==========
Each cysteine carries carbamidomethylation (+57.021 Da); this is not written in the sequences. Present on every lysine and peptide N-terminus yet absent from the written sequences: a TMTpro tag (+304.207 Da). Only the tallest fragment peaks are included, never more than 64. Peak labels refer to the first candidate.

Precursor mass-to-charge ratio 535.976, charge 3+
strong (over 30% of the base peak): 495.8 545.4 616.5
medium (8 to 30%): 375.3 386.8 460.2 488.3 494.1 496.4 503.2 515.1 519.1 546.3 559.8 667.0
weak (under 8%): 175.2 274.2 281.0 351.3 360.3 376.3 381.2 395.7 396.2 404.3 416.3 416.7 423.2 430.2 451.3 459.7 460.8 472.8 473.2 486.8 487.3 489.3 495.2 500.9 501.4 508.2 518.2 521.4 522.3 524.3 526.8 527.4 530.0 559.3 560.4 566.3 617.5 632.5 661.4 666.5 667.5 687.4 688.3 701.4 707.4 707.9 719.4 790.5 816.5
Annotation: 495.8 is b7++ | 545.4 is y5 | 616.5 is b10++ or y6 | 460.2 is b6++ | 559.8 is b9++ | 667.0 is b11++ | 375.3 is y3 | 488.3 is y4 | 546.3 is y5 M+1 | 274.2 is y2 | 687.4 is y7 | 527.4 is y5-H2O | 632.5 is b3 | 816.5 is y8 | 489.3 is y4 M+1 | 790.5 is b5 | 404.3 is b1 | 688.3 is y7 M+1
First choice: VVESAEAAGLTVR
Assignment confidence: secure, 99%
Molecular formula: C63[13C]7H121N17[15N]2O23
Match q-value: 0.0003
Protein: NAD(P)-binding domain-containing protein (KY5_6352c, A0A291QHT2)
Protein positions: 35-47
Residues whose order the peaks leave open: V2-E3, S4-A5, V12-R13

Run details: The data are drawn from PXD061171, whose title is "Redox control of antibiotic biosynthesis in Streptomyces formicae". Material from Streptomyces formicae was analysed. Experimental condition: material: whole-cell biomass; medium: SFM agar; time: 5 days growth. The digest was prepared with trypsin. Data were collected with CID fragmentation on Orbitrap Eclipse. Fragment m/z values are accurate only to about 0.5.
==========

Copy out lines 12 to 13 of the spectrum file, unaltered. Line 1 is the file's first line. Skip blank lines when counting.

Protein positions: 35-47
Residues whose order the peaks leave open: V2-E3, S4-A5, V12-R13